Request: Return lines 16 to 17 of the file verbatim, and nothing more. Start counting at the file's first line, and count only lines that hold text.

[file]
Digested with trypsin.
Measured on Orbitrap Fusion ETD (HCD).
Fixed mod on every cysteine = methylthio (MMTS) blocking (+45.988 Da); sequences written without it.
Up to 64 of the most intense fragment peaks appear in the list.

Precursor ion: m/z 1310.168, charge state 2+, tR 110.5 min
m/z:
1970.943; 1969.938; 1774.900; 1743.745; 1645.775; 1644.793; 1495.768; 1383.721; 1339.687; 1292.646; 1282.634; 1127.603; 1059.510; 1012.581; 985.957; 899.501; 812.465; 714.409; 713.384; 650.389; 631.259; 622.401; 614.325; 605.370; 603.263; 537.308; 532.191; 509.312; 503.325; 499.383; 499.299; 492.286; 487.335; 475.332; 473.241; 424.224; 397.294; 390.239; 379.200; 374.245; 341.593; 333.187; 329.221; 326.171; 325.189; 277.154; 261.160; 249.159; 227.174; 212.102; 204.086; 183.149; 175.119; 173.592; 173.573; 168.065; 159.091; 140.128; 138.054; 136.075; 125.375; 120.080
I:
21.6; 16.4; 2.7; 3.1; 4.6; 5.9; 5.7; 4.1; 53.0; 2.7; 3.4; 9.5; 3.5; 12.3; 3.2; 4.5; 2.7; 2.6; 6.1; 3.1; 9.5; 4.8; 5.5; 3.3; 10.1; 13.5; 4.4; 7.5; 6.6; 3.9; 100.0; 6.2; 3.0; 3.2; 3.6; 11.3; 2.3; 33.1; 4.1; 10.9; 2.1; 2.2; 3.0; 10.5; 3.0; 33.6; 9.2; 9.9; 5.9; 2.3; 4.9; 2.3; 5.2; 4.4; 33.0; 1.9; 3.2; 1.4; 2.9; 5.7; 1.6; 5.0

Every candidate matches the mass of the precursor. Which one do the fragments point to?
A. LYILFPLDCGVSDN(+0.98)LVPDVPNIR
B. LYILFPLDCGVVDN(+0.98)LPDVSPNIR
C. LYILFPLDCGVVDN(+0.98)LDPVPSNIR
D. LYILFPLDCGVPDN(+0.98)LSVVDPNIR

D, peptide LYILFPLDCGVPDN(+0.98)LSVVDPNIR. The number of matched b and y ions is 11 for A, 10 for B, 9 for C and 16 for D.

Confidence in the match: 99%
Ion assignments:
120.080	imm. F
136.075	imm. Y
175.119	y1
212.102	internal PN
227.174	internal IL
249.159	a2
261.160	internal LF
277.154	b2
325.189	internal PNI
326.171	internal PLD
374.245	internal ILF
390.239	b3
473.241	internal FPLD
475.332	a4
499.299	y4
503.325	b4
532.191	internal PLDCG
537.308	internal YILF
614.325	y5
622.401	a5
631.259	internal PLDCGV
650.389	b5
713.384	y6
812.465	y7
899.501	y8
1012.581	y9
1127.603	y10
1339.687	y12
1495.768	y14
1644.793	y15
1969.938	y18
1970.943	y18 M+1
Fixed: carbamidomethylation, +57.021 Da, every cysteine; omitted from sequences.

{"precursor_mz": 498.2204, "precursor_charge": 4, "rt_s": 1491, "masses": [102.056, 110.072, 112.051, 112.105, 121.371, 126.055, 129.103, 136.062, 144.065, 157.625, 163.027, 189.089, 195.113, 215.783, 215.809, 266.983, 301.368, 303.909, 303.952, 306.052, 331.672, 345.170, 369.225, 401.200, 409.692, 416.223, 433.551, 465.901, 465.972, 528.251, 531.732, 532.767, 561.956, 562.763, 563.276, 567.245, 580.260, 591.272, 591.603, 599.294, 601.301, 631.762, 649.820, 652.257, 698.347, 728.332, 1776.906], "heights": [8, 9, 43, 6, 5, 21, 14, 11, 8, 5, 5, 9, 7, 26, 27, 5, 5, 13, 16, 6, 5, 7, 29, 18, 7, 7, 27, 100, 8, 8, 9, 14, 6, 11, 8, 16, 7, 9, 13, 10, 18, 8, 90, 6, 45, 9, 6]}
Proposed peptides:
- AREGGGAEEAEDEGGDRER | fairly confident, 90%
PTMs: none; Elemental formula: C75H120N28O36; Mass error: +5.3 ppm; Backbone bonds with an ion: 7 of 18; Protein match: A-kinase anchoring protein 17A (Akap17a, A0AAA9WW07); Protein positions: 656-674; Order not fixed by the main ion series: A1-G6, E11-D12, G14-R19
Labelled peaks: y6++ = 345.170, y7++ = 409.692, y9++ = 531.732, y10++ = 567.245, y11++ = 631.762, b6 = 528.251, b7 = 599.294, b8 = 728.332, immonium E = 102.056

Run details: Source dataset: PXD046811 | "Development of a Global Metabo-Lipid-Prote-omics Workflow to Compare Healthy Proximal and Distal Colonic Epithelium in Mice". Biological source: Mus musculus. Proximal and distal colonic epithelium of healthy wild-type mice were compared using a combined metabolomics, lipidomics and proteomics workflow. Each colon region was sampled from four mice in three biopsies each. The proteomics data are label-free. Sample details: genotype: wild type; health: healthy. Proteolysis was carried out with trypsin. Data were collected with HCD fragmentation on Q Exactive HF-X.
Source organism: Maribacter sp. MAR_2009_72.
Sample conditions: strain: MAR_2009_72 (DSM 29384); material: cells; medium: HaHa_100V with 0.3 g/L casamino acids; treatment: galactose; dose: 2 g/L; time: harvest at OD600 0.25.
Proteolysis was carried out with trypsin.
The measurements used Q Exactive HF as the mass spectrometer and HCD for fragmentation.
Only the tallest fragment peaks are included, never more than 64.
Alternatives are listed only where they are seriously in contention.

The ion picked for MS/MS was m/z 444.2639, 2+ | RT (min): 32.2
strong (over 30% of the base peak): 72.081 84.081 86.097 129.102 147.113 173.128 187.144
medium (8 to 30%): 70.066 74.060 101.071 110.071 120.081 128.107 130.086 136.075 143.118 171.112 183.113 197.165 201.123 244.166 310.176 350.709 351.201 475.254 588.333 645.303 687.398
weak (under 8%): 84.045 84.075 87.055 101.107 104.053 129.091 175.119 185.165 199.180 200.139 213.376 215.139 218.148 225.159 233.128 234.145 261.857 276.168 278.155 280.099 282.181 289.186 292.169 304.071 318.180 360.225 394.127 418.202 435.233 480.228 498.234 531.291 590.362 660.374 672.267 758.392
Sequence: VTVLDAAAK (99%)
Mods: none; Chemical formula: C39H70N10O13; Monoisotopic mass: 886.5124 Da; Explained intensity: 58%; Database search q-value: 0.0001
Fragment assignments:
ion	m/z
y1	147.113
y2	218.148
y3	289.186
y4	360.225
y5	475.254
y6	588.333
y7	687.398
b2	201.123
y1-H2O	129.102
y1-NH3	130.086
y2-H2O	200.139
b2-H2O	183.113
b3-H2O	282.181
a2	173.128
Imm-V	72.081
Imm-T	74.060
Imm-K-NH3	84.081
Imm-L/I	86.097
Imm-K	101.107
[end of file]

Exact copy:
Confidence in the match: 99%
Ion assignments: